My duo is required to have $1,000,000 liability insurance to play a gig?

Discussion in 'The Sound Hound Lounge' started by MJ Slaughter, Feb 18, 2020.

  1. T Dizz

    T Dizz Member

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    Is the other guy in the duo Joe Walsh?
     
  2. soulman969

    soulman969 Member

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    You should be able to purchase a $1 mil umbrella liability policy through your insurance agent that will cover you on top of what your homeowners and auto liability limits are.

    Looking at it that way it's not just for coverage for your duo for that gig only but something that will cover you in all areas. It's not a bad idea for anyone with assets to protect.
     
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  3. Peteyvee

    Peteyvee Premium Platinum Member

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    The AV company I work for carries a $10 million liability policy. it's part of the cost of doing business. Just raise your fee $59 to cover the gig...
     
  4. stratadp

    stratadp Member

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    Your personal insurance will not cover your professional liabilities.
     
  5. wilsonov7

    wilsonov7 Member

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    You beat me to up but yep what you said:)
     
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  6. stratadp

    stratadp Member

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    Or your gear fries an electrical outlet and starts a fire. Or, you are screwing around and break some furniture or art, or just smash a few things while loading in/out. Or, in one case, your singer decides to grab onto a pipe he sees hanging above the stage and causes an immediate and unstoppable water fall, destroying pretty much everything on/around the stage and in the room.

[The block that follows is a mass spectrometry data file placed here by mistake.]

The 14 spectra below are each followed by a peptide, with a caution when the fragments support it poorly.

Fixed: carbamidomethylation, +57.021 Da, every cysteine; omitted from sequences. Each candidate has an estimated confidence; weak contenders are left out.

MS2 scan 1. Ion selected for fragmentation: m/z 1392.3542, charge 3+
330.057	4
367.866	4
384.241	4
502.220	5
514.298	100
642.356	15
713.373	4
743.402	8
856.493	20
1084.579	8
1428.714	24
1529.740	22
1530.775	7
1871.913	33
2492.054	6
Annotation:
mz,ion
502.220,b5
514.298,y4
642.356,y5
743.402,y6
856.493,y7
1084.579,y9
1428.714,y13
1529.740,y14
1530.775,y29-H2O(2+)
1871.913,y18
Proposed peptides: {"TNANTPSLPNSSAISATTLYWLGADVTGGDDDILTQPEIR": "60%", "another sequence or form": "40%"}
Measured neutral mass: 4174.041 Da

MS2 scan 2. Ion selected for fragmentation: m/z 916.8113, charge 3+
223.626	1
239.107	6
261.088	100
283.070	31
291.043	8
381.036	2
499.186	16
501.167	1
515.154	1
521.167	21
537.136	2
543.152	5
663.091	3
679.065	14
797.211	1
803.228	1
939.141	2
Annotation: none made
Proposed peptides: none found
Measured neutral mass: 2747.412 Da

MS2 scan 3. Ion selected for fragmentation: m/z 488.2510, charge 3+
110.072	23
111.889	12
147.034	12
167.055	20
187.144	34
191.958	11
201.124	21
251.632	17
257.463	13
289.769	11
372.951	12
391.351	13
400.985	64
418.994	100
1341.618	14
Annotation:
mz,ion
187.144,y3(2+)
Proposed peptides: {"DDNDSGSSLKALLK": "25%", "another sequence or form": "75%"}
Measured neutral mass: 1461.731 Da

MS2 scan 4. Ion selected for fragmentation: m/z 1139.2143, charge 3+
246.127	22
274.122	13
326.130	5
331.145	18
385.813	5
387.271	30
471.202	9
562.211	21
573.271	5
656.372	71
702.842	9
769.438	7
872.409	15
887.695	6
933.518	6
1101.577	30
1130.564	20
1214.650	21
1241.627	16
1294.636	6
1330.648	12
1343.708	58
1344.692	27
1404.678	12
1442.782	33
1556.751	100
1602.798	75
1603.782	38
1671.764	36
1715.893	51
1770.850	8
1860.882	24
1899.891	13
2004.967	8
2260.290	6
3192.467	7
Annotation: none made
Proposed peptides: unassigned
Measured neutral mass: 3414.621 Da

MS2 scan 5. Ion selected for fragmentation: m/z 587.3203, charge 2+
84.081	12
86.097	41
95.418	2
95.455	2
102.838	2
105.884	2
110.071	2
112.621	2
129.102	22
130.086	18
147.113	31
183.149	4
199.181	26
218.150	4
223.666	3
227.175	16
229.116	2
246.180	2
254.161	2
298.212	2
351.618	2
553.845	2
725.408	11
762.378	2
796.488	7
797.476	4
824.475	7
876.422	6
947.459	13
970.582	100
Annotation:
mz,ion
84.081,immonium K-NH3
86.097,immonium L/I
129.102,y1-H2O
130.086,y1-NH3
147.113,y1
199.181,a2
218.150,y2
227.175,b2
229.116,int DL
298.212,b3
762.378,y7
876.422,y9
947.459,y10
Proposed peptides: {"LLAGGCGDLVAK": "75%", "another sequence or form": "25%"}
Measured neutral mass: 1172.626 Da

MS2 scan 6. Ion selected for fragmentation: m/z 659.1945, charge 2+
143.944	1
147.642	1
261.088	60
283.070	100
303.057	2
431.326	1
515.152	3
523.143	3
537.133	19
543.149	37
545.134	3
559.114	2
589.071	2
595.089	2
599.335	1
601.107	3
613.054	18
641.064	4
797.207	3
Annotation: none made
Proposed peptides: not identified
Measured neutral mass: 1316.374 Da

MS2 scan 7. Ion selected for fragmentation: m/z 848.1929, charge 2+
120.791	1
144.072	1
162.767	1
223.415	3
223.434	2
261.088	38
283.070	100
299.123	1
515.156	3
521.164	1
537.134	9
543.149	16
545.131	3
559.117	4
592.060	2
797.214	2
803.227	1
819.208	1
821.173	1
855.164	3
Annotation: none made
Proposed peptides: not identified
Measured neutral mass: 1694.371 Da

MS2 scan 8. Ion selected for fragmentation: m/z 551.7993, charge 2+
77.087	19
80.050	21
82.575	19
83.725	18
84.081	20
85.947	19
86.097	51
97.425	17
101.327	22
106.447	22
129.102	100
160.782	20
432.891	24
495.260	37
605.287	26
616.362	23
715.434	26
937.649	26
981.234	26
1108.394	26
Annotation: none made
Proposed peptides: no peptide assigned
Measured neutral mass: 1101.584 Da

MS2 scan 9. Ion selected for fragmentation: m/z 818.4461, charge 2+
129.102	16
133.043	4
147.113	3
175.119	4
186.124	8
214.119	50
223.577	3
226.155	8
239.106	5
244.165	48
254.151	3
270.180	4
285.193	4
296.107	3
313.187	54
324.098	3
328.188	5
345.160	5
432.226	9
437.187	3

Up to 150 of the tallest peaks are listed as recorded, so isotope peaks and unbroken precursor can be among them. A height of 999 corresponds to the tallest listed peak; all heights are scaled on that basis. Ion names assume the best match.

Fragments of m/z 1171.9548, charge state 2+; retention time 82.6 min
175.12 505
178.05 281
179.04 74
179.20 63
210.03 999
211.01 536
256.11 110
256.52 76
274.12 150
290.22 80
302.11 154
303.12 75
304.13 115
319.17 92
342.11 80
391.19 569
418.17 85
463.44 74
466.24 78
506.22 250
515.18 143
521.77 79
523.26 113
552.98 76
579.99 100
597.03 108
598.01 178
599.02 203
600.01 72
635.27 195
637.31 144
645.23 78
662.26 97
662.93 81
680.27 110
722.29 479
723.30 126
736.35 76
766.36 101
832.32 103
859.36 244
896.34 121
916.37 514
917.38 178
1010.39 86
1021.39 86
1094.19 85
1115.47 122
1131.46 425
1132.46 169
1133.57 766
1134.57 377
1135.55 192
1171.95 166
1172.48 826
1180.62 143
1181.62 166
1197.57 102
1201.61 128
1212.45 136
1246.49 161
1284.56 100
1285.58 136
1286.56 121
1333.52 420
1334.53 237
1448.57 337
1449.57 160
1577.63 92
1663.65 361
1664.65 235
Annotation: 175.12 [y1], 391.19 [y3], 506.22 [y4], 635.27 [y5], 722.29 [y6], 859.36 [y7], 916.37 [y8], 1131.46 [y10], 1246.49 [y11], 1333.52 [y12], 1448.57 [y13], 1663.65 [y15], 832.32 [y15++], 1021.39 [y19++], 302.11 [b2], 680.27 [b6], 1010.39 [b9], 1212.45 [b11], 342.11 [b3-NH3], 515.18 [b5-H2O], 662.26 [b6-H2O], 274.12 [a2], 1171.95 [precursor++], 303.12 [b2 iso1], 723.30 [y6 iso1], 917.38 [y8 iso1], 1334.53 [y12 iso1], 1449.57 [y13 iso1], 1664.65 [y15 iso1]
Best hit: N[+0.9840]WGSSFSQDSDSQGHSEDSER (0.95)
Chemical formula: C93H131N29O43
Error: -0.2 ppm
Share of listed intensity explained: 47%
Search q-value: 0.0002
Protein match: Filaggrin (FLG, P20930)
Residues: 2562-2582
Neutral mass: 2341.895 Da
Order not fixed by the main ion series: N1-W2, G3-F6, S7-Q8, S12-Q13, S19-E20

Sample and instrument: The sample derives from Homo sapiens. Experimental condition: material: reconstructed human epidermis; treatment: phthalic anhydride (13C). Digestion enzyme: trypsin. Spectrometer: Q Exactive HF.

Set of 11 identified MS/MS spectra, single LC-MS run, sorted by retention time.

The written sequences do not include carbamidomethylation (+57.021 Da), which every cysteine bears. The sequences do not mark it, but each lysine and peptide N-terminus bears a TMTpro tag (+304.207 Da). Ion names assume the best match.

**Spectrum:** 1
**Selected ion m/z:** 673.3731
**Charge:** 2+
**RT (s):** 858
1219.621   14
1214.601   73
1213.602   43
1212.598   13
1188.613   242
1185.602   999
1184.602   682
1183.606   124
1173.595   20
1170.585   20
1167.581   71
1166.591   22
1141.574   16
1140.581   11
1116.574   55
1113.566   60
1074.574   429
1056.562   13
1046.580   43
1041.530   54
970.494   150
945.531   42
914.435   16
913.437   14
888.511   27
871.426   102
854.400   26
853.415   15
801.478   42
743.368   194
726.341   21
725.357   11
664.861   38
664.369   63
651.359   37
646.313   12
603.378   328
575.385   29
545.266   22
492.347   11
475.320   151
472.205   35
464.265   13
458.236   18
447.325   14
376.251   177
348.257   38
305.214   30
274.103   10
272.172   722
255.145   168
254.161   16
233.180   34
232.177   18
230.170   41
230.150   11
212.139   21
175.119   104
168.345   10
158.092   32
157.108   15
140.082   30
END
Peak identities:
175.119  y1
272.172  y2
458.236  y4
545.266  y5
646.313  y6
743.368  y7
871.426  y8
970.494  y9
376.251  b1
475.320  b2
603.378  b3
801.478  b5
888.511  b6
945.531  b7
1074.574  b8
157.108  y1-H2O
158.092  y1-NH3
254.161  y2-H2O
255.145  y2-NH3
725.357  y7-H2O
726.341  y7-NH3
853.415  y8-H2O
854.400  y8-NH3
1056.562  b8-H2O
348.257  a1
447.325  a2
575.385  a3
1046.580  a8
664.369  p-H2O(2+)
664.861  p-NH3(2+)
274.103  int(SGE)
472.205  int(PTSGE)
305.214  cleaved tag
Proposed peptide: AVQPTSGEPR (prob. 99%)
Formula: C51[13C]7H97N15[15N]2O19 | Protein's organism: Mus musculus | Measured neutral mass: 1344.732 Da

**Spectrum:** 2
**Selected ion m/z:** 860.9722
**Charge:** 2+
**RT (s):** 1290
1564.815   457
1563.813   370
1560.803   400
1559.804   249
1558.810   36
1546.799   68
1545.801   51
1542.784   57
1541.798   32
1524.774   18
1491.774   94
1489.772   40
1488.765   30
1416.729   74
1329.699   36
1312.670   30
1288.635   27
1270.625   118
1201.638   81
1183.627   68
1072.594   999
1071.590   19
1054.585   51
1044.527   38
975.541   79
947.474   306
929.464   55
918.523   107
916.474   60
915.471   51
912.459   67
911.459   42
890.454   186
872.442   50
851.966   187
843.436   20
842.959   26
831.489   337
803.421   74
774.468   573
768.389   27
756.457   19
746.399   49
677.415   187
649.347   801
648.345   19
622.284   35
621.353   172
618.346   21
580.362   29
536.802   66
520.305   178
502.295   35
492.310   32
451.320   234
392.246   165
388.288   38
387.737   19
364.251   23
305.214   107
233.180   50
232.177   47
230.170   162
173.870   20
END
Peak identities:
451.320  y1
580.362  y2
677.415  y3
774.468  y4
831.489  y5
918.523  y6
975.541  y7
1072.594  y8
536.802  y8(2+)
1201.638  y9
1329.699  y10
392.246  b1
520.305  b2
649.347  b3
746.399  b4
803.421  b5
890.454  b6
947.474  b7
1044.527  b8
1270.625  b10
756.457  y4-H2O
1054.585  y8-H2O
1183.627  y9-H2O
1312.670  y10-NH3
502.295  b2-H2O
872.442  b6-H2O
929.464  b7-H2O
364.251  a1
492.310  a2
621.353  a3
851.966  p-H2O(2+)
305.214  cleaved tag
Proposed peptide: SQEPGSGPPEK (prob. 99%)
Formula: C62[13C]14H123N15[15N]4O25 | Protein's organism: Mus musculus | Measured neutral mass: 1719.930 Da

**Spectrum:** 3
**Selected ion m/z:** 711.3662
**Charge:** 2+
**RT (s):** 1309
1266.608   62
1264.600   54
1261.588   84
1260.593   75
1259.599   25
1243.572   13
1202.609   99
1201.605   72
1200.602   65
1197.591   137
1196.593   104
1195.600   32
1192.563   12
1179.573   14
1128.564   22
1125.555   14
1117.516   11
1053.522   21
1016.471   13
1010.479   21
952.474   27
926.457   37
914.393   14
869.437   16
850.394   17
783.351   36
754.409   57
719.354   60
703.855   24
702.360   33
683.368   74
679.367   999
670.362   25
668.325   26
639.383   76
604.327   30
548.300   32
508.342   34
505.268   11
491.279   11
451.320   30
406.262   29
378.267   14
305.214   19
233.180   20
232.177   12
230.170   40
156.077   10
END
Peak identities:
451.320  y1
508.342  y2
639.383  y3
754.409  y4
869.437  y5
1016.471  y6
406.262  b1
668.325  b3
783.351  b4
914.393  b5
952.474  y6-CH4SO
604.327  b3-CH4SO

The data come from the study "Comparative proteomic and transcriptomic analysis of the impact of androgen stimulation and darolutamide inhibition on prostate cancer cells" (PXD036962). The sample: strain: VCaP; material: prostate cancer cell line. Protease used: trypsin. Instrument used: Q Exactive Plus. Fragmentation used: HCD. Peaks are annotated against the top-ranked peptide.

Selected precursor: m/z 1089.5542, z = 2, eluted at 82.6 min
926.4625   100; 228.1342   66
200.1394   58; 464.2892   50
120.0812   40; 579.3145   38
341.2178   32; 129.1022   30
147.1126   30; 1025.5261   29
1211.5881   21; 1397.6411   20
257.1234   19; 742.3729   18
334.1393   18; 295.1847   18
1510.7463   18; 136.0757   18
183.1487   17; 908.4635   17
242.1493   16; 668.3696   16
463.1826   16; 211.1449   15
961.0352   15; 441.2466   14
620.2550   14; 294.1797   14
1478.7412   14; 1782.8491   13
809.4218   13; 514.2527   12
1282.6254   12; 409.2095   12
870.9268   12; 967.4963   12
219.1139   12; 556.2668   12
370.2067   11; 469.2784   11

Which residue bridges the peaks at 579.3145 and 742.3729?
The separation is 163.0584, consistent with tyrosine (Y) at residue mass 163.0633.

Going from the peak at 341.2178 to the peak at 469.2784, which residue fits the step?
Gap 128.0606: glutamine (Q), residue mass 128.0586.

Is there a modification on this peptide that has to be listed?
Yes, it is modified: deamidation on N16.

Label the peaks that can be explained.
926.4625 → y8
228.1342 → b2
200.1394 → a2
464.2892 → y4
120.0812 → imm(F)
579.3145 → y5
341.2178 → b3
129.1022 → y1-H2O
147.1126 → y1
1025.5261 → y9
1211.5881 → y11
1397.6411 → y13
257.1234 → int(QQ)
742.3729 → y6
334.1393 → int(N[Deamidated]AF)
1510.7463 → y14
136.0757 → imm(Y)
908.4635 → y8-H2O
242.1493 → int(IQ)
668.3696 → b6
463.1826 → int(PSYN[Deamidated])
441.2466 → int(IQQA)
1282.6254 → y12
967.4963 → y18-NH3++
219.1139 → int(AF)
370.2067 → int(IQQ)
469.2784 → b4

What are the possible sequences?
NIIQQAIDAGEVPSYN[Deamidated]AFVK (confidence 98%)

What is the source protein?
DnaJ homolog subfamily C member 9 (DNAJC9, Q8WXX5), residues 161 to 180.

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  7. Silent Sound

    Silent Sound Member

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    Exactly. Corporate gigs pay a LOT more than bar gigs and festivals (assuming you're not the headliner at one of the major ones). Corporate gigs, outside of being a major rock star and selling out arenas, is probably the most lucrative outfit in the industry. Factor in the costs to get the insurance and get your tax stuff, DBA, business whatever you need to cash a big corporate check, and pass it on to them. You might not make much money off of this one job, but if you can work it so you don't lose any, and get yourself set up to do more jobs like it later on this year (it is only February), you might make a decent chunk of change this year.

    Of course if it really just feels like a one time thing, ask for an exception, and if they can't provide that, then pass. It could be a lot of work to get all of this set up. That and the taxes will be particularly difficult and expensive once it get's treated as a small business instead of just a hobby that occasionally makes some money. The income might not be much different, but the taxes and fees can be staggering.
     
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  8. Banditt

    Banditt Supporting Member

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    Had to do this to play a Historic old Hotel Ballroom. Think it cost like $100 and we worked it into fee and were re-imbursed by client. True that this is kinda going to be the norm for nice Hotels and Conference rooms doing Coporate gigs. In this league, you form Limited liability partnerships, etc. P.S. It was a great gig!
     
  9. unfunnyclown

    unfunnyclown Member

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    To be fair rock n roll is extremely dangerous.